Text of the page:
In 1997 Tony Blair told the Labour Party conference “I don’t want [our children] brought up in a country where the only way pensioners can get long-term care is by selling their home.” And yet speaking to the Health Select Committee in 2010, in Labour’s final months in office, Andy Burnham said, “every member of the Cabinet believed social care to be an area that had not been properly reformed and was one of great unfairness”. In thirteen years of talk, and promises, Labour did nothing to fix our dysfunctional, and profoundly unfair, system of funding social care.
In 2010, the Coalition Agreement included an important commitment to establish a Commission on Funding for Care and Support, which was chaired by Andrew Dilnot and reported in July 2011. We recognized that putting an end to the situation where people had to sell their homes at a time of distress to fund their care was essential to building a fairer society. When I was appointed Care Minister last year, I was determined to ensure that we took action to implement the proposals, and with Nick Clegg’s support we secured agreement that the key proposals of the Dilnot Report would be implemented as part of the Care Bill, the first draft of which had already been prepared by my predecessor Paul Burstow, and which has its second reading in the House of Commons this week.
At the heart of the proposals is a cap on the contribution someone has to make towards their eligible care costs. Up until now, some people (especially those with conditions like dementia) could face crippling care costs over many years, creating further distress and anxiety for them and their family at what is already an impossibly difficult time. Our proposals will cap care costs at the equivalent of £61,000 in 2010-11 prices as compared with the upper limit of £50,000 proposed by Andrew Dilnot. (this amounts to £72,000.00 in 2016.) However, Dilnot has said himself that, “I recognise the public finances are in a pretty tricky state. It doesn’t seem to me that it is so different from what we wanted as to radically transform the basis of the system.”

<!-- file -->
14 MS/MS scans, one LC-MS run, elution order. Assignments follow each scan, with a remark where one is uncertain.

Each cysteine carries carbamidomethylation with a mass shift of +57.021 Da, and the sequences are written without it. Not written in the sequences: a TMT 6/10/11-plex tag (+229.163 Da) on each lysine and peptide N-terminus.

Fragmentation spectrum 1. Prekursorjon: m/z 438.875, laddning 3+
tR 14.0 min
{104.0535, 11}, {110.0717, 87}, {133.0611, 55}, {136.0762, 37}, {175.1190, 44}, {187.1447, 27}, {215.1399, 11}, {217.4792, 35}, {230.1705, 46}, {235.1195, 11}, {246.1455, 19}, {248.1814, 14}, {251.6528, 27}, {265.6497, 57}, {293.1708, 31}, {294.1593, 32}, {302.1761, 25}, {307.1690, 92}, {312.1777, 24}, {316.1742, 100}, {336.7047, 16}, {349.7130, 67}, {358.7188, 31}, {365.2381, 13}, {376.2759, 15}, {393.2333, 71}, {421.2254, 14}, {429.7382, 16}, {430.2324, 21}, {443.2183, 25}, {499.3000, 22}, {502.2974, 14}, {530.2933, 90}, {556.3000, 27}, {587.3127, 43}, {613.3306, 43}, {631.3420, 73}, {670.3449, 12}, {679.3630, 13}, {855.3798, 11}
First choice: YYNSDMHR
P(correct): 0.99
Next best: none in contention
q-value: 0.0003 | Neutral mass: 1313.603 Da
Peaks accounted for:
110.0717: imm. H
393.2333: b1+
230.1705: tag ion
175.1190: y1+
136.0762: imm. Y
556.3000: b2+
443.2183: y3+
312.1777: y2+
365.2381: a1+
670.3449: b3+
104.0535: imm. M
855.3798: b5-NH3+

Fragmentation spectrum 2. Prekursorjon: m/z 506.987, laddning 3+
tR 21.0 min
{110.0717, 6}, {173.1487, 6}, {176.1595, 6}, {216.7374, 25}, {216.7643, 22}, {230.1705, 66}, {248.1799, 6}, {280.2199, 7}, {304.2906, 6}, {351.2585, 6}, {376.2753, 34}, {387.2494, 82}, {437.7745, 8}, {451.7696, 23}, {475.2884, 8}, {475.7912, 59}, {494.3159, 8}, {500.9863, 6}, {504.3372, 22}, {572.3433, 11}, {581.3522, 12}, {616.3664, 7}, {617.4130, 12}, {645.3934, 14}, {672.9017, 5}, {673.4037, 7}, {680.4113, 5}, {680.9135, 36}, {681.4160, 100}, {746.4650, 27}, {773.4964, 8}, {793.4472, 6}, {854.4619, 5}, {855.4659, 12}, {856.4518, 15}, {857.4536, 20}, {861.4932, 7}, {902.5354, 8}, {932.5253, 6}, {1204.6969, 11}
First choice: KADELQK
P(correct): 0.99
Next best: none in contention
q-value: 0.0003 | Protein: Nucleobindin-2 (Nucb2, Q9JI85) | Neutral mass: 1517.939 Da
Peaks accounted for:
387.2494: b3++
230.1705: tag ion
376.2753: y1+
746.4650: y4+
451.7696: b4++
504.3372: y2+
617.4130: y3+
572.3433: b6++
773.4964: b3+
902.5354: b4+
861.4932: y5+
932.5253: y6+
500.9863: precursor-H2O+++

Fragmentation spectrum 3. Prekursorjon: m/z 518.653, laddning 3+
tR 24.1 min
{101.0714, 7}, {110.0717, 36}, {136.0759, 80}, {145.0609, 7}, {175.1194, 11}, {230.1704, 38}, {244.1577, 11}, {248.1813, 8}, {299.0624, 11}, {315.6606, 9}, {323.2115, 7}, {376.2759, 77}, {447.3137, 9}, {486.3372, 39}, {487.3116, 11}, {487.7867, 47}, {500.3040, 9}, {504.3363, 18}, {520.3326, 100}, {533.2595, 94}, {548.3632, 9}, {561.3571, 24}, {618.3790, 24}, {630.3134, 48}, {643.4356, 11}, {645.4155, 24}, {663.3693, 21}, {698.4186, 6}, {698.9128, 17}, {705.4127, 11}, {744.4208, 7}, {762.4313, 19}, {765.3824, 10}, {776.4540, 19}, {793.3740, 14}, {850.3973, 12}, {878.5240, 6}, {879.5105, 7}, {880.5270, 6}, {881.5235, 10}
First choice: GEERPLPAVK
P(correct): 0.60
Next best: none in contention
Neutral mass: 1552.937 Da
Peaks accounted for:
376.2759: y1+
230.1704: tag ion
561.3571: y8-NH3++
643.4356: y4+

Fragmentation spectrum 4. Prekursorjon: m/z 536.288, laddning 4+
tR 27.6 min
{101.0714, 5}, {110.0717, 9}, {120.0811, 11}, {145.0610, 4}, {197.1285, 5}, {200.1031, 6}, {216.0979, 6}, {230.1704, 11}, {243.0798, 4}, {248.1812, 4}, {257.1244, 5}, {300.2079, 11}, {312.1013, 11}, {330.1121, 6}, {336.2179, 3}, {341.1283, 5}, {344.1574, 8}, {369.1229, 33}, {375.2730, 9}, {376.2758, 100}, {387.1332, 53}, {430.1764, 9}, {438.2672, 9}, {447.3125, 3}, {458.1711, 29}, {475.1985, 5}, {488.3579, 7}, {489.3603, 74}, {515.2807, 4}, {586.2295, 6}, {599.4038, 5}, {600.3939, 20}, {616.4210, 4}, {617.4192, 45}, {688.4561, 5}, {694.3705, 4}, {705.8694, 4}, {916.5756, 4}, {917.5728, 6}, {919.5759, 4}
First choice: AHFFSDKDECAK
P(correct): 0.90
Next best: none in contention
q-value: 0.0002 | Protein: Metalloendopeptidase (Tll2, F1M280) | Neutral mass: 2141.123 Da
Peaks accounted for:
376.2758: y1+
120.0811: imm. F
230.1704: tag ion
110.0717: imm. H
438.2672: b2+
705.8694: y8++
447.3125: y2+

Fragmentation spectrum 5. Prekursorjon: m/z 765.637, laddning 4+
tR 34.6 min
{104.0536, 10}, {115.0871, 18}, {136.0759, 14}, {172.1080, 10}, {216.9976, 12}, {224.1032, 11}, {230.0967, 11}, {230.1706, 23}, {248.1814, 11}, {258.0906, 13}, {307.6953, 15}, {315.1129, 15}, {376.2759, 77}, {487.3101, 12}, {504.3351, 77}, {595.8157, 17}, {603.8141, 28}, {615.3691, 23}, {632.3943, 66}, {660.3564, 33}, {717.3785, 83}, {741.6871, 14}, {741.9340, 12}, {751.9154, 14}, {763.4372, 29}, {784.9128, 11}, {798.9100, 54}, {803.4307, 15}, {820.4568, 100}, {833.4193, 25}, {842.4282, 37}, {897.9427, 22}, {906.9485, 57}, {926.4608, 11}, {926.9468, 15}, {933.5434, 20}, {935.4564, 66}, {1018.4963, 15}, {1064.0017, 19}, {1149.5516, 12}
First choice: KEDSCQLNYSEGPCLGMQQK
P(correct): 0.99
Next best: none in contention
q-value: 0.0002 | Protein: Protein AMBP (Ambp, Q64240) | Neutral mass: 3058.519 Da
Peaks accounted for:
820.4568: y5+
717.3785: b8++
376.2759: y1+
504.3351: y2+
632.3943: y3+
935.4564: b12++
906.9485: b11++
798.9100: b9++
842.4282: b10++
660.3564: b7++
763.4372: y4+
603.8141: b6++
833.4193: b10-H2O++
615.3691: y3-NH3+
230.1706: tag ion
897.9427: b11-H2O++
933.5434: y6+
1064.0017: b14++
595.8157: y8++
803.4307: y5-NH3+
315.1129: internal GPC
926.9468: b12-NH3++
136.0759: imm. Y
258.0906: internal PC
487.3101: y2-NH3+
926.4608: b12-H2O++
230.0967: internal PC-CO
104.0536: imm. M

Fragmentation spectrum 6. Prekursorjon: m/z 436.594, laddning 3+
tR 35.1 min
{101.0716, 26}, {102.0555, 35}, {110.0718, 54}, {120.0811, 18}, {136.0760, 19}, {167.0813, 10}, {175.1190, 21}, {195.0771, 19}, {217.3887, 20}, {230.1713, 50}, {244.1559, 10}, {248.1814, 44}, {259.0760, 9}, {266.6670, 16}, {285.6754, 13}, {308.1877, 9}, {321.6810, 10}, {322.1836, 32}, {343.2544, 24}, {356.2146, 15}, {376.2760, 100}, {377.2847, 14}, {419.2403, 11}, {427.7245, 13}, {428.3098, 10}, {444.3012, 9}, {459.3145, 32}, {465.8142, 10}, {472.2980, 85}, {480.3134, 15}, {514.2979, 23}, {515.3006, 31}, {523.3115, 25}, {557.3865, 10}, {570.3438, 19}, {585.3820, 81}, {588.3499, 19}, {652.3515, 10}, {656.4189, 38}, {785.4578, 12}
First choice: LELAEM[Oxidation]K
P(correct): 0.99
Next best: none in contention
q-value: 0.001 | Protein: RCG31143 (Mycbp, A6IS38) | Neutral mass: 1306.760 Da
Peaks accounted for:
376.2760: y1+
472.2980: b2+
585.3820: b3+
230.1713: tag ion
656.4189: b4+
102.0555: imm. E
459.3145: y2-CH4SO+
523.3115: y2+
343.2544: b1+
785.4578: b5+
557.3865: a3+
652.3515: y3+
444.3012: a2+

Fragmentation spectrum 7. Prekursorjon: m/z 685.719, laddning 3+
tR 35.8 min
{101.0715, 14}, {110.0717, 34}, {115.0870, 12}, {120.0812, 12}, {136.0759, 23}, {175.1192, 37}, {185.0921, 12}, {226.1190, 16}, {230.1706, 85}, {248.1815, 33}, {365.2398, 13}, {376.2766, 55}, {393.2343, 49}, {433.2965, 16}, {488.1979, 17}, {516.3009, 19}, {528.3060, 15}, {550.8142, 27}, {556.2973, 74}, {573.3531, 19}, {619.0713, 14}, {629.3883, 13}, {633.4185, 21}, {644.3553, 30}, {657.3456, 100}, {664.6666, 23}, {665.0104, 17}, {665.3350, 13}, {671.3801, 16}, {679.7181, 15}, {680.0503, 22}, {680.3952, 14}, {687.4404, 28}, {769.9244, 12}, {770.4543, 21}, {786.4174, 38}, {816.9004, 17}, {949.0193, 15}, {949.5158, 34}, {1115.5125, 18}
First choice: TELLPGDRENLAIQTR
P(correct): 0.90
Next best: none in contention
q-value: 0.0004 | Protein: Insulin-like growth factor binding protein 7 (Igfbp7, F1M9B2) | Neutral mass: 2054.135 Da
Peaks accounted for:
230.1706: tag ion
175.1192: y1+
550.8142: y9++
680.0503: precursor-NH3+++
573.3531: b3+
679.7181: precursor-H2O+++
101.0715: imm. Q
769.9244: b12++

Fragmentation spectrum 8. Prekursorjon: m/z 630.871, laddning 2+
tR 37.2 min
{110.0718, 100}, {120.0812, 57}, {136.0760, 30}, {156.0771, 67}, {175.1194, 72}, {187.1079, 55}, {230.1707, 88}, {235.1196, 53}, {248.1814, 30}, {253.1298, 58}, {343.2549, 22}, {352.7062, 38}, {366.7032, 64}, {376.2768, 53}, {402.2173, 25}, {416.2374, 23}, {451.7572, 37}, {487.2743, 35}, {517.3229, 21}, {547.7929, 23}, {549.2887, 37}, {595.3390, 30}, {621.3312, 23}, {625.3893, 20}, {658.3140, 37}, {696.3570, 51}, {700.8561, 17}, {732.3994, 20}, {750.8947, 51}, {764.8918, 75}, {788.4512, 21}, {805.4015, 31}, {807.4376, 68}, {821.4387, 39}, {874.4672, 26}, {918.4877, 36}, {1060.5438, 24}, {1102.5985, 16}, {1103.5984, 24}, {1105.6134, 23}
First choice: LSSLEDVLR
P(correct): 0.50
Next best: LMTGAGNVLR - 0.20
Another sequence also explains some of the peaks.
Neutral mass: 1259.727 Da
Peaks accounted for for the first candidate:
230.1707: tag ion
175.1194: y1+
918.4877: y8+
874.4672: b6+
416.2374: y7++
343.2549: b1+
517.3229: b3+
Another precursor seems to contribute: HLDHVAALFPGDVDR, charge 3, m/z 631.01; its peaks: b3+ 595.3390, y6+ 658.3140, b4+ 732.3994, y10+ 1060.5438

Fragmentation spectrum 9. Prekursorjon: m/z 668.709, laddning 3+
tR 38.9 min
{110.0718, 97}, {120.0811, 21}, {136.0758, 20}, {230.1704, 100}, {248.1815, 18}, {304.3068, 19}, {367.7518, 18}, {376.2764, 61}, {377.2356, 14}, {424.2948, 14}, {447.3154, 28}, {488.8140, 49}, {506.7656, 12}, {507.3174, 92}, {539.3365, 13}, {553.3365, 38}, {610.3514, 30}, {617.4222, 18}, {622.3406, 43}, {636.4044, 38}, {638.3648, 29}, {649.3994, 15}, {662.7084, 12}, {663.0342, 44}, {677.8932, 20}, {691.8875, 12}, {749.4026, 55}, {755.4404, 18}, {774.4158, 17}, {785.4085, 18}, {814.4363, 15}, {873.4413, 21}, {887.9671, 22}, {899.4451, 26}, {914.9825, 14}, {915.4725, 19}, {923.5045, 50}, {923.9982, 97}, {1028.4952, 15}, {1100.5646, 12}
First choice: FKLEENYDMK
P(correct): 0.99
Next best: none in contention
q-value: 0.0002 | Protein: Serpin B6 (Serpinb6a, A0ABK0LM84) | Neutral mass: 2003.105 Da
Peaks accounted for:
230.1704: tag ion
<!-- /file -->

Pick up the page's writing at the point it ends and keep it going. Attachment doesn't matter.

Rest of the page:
At the same time, we are increasing the means testing threshold from £23,250.00 to £118,000.00 which will mean that far more people will get some help with their care costs. Additionally, no one will be forced to sell their home to pay their care costs, with a new right to defer payment during their lifetime. Taken collectively, the proposals are expected to directly help 100,000 by the mid 2020s who would receive nothing under the current system. The proposals have been described as a “once in a generation opportunity” to reform social care funding, and as Liberal Democrats we can be incredibly proud of this achievement.
But the Care Bill doesn’t just bring about the biggest change to social care funding for a generation. It is also central to delivering the Liberal Democrats’ “better care promise”. Over the past year, many of us have been shocked by the institutional failings in our health and care system that were shown up by the independent reviews into Winterbourne View and Stafford Hospital, and the Liverpool Care Pathway. We have a duty to ensure that every patient is treated with the dignity and respect that they deserve, and that when serious mistakes are made they will be admitted, investigated, and addressed.
Following on from the recommendations of the Francis Report, Part 2 of the Care Bill establishes new fundamental standards of care, and compulsory minimum training standards for health and care workers. It also appoints three Chief Inspectors of Social Care, Hospitals, and General Practice at the CQC, to ensure that these standards are met, highlighting both good practice and unacceptable practice.
As a constituency MP and Minister, I regularly encounter situations where people, after they or a relative has been let down by our health and care system, experience complete frustration as organisations refuse to admit that mistakes have been made. In our 2010 Manifesto, we made a commitment to force organisations to own up to mistakes, and the Care Bill introduces a new duty of candour on providers of health and care, with criminal sanctions when providers supply false or misleading information. These sanctions will also apply to directors and managers where unacceptable care has been provided.
The Care Bill has come a long way from the first draft published over a year ago, and I look forward to working with colleagues in Parliament, across the political divide, in the coming weeks. I am immensely grateful to Paul Burstow for his work as Care Minister in producing the original draft Bill, and for his support since. Lib Dem colleagues in the Lords have also made important improvements to the Bill. When it comes into law next year, the Care Bill will be the most valuable legacy in health and care reform for a generation, delivering a fairer society for some of our most vulnerable. And it is happening because of Liberal Democrats in government.
* Norman Lamb is MP for North Norfolk and was Liberal Democrat Minister of State at the Department of Health until May 2015